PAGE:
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Report on Aira (Japan) — August 1982

Scientific Event Alert Network Bulletin, vol. 7, no. 8 (August 1982)
Managing Editor: Lindsay McClelland.

Aira (Japan) Explosive activity increases then declines; debris flow

Please cite this report as:

Global Volcanism Program, 1982. Report on Aira (Japan). In: McClelland, L. (ed.), Scientific Event Alert Network Bulletin, 7:8. Smithsonian Institution. https://doi.org/10.5479/si.GVP.SEAN198208-282080.

Volcano Profile |  Complete Bulletin


Aira

Japan

31.593°N, 130.657°E; summit elev. 1117 m

All times are local (unless otherwise noted)


Thirteen explosions were recorded in July. Activity was low during the first half of the month, then increased 16-24 July. A debris flow [caused by rainfall] carried away a concrete bridge at the S base of the volcano on the 24th. After the 24 July explosion, activity changed to continuous ash ejection without explosion [shocks].

In August, 14 explosions were recorded. Activity continued at the July level. On 24 August, continuous ash ejection without explosion [shocks] began in the morning, causing heavy ashfall to the NW. Ashfall from 1415-1500 was measured at 285 g/m2 at the JMA's Kagoshima Observatory (about 10 km W of the crater). At the Kagoshima Prefecture Office, 2 km N of the JMA Observatory, 5522 g/m2 of ash fell from 0900-1600. The ejection declined in the evening. The ash caused slight damage.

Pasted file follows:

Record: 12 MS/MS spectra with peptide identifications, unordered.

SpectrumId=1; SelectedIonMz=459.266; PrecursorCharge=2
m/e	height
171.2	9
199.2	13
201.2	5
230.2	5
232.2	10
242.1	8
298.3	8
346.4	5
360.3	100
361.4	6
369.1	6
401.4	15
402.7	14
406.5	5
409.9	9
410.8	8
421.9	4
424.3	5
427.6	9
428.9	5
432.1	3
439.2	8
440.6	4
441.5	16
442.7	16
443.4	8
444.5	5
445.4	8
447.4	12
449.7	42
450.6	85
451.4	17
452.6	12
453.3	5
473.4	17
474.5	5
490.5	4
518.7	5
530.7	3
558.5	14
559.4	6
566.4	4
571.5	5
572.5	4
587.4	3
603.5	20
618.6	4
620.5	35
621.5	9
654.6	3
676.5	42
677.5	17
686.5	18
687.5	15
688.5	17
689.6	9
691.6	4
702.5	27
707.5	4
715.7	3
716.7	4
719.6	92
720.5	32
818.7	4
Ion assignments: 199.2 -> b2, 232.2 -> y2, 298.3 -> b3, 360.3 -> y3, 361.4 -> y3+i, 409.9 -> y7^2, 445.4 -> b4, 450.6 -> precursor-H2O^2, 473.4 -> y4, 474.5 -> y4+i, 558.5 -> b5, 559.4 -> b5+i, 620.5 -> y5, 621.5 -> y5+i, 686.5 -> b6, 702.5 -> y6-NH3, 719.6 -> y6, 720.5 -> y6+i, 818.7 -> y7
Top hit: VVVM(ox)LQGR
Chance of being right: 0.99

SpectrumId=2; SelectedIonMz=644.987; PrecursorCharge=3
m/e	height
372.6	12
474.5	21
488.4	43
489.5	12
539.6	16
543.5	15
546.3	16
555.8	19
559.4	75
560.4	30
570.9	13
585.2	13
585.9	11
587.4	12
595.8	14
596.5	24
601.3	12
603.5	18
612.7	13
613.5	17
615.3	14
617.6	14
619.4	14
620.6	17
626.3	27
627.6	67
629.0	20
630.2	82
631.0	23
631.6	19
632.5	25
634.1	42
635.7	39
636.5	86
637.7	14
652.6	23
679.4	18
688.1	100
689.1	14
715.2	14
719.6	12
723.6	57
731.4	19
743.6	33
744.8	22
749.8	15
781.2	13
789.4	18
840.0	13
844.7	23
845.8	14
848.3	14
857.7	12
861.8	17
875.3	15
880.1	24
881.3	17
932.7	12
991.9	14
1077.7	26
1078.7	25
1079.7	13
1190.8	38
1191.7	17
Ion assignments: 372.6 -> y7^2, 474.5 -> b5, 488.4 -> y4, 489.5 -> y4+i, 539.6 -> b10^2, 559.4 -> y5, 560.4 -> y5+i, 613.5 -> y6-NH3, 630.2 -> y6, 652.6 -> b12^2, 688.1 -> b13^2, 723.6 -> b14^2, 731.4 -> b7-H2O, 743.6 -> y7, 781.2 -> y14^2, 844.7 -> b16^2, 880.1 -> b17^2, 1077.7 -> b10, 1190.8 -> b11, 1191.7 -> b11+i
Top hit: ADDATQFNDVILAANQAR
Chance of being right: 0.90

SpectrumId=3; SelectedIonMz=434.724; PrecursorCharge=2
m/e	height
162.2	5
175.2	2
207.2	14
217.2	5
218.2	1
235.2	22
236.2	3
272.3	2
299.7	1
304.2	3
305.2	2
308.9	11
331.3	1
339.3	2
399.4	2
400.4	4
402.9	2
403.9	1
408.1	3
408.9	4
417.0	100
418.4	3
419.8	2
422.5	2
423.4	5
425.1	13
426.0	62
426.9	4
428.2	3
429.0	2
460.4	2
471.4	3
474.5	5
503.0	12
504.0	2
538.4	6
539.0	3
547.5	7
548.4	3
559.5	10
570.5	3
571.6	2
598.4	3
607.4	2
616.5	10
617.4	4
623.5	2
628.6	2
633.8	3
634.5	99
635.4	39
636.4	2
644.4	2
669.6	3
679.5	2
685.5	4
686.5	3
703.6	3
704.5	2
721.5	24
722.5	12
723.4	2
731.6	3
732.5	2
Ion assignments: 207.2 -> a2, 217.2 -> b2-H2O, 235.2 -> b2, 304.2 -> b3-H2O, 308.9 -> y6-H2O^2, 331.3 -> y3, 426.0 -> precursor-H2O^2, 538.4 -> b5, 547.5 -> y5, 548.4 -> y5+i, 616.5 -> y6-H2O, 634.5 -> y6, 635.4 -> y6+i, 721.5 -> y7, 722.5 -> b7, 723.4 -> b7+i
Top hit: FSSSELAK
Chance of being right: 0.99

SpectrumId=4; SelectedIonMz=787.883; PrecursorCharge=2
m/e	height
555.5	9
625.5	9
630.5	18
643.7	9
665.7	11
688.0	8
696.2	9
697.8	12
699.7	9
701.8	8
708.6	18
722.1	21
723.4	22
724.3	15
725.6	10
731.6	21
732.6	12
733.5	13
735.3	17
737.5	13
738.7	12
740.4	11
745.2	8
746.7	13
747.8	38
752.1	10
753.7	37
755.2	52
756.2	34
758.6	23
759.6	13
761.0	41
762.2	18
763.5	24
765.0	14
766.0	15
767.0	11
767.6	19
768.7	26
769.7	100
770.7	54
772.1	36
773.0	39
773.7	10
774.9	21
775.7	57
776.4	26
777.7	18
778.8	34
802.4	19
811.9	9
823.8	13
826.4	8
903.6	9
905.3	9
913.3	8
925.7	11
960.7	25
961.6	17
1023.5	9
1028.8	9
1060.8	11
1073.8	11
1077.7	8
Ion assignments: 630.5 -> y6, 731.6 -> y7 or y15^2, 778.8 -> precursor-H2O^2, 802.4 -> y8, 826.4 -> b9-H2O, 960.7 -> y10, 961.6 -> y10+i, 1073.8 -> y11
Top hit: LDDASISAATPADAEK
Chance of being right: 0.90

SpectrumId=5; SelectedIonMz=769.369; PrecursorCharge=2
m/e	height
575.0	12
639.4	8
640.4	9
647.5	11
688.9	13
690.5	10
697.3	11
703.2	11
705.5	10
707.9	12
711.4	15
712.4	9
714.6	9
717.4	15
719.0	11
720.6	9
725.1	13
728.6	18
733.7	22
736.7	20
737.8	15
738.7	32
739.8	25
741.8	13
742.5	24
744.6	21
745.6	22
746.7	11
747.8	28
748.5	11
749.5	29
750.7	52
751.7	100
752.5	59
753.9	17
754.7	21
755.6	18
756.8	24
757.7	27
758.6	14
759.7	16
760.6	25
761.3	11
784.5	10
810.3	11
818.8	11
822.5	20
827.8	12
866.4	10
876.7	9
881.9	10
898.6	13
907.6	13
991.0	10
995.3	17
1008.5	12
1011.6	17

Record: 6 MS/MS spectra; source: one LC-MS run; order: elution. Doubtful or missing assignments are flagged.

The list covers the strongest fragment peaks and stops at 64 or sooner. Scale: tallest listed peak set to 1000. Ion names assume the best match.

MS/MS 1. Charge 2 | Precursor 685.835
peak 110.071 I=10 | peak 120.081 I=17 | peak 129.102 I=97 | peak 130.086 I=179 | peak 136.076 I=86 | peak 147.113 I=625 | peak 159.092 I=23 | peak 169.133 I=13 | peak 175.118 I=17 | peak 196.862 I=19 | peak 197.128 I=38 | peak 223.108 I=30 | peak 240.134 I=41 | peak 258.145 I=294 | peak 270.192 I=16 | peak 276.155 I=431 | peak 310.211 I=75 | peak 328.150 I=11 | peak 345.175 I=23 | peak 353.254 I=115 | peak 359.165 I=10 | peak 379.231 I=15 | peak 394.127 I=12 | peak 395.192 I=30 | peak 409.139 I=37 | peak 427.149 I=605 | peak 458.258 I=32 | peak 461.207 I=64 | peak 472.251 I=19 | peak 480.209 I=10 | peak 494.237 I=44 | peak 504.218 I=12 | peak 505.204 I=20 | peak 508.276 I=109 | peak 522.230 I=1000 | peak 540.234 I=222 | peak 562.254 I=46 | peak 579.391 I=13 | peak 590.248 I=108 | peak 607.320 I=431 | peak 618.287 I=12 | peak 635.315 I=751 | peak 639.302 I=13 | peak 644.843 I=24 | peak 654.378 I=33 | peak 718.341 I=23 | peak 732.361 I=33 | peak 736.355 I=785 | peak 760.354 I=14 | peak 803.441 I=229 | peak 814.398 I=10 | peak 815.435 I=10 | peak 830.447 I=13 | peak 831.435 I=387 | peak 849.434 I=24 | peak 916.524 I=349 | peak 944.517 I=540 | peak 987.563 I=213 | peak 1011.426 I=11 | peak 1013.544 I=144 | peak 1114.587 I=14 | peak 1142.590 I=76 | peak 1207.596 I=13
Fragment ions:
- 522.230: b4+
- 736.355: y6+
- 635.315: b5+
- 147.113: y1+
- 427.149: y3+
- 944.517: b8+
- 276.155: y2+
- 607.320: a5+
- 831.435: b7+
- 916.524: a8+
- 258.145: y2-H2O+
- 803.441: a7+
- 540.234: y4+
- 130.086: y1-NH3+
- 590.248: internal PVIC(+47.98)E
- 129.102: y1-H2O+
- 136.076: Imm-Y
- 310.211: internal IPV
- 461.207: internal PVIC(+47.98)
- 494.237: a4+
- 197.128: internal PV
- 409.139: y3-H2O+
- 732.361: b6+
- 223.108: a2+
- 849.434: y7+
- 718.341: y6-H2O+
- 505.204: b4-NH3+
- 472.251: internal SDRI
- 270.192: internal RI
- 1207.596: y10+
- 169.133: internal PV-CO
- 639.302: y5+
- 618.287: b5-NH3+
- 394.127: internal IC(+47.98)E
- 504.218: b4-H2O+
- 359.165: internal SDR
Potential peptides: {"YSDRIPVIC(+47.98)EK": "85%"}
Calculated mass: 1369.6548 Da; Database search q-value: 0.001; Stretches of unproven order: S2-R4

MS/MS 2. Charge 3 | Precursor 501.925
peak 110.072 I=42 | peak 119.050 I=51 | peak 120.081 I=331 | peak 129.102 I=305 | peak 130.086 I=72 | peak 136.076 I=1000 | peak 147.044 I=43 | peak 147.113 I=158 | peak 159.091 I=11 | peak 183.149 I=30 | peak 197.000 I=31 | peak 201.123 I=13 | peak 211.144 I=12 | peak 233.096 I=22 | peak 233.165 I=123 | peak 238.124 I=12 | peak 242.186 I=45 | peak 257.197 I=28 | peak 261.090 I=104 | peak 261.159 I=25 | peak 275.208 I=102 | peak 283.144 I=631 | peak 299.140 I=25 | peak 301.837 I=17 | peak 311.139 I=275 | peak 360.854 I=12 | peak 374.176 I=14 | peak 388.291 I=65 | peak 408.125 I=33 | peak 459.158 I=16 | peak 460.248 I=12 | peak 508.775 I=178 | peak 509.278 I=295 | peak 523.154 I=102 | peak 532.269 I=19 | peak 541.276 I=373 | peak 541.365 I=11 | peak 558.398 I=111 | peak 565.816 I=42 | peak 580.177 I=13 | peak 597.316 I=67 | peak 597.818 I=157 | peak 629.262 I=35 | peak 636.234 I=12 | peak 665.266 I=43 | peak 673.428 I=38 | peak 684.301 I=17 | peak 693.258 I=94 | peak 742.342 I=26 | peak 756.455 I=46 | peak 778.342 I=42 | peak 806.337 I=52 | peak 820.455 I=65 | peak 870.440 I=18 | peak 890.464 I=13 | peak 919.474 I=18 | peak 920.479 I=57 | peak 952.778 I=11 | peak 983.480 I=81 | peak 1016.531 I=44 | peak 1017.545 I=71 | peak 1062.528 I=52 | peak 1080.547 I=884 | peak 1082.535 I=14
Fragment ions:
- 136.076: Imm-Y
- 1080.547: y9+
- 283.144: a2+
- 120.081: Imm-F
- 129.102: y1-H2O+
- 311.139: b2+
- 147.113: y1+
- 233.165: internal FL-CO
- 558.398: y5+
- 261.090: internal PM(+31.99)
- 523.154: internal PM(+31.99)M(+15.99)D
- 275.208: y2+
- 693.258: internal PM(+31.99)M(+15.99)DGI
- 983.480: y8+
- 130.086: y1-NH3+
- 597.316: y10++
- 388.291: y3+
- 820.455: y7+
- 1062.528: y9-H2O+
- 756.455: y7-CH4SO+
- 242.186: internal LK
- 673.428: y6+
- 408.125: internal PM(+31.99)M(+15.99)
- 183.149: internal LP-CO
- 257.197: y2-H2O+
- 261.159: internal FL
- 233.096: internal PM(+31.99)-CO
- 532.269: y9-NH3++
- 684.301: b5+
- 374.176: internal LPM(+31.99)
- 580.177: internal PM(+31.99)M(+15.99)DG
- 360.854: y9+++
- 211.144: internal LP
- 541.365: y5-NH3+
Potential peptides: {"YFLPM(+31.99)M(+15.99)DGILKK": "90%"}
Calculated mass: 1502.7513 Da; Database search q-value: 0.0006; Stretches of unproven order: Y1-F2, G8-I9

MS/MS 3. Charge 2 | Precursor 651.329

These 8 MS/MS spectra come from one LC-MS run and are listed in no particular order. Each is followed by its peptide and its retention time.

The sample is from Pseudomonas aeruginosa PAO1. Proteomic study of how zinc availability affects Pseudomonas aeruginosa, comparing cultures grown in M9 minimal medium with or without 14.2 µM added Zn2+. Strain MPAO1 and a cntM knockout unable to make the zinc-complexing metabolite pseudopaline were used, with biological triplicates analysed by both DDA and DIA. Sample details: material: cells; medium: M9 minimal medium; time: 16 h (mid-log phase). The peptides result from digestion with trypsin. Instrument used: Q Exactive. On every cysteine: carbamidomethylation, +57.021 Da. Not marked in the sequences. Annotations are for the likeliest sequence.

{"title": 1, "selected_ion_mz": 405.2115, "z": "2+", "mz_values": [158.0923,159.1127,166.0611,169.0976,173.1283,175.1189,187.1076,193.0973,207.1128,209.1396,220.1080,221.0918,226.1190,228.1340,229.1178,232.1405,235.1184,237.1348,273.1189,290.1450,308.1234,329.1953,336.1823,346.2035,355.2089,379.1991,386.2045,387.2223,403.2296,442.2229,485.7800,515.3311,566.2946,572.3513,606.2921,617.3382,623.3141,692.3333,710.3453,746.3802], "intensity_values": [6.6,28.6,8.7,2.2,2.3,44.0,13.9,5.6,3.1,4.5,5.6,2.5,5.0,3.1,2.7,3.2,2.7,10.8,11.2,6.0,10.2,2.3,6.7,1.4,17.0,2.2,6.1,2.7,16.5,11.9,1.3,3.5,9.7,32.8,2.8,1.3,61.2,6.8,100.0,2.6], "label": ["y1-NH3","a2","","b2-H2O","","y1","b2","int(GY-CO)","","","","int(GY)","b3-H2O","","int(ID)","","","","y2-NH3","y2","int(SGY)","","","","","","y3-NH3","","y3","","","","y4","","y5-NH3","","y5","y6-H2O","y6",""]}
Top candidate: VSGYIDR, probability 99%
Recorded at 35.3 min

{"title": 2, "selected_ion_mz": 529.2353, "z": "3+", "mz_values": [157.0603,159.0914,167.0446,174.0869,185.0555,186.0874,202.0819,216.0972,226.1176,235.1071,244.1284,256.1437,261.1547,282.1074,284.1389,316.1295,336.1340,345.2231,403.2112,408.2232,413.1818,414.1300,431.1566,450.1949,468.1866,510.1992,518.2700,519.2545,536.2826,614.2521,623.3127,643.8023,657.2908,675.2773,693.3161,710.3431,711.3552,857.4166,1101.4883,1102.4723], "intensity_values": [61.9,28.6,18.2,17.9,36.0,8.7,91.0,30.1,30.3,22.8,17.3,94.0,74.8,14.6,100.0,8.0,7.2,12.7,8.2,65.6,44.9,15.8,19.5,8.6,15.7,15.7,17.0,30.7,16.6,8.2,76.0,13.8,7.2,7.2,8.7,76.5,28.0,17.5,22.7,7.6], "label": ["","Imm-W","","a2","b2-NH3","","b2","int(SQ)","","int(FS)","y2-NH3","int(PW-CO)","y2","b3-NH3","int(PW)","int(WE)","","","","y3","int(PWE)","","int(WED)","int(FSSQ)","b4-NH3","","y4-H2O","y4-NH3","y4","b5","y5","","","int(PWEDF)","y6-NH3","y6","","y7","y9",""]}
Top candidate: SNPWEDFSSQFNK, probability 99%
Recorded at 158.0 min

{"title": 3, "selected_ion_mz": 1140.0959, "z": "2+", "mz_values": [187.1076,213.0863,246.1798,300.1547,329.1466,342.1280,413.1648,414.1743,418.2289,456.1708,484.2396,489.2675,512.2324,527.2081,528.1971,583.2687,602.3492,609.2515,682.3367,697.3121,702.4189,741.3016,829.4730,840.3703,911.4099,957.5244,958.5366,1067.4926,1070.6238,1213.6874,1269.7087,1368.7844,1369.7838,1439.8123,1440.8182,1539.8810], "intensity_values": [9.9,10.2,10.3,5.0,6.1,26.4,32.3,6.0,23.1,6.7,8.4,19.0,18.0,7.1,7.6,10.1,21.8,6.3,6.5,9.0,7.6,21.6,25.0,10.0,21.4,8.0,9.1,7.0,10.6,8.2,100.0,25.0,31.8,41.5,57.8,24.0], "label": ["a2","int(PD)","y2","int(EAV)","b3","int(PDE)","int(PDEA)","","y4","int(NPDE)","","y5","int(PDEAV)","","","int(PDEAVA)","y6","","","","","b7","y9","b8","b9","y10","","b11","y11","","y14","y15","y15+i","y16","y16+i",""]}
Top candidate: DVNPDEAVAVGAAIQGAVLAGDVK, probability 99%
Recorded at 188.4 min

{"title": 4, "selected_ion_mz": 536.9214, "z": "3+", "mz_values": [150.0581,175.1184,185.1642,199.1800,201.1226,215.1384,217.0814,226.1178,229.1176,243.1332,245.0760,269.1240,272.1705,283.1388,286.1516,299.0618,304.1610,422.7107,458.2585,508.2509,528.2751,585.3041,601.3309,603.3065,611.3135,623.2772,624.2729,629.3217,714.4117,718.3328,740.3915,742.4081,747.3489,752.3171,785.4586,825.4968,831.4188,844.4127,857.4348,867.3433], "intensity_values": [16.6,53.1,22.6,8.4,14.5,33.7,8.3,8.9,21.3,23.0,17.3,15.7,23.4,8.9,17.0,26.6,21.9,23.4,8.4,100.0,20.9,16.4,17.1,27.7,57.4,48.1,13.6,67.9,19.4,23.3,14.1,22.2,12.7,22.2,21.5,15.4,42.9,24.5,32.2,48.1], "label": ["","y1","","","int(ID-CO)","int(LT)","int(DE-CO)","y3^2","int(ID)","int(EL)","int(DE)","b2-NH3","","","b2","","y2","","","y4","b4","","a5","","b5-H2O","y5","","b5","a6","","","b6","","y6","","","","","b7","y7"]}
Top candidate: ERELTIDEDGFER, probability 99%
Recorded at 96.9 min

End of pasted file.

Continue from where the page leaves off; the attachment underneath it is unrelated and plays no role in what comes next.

Geologic Background. The Aira caldera in the northern half of Kagoshima Bay contains the post-caldera Sakurajima volcano, one of Japan's most active. Eruption of the voluminous Ito pyroclastic flow accompanied formation of the 17 x 23 km caldera about 22,000 years ago. The smaller Wakamiko caldera was formed during the early Holocene in the NE corner of the Aira caldera, along with several post-caldera cones. The construction of Sakurajima began about 13,000 years ago on the southern rim of Aira caldera and built an island that was finally joined to the Osumi Peninsula during the major explosive and effusive eruption of 1914. Activity at the Kitadake summit cone ended about 4850 years ago, after which eruptions took place at Minamidake. Frequent historical eruptions, recorded since the 8th century, have deposited ash on Kagoshima, one of Kyushu's largest cities, located across Kagoshima Bay only 8 km from the summit. The largest historical eruption took place during 1471-76.

Information Contacts: JMA, Tokyo.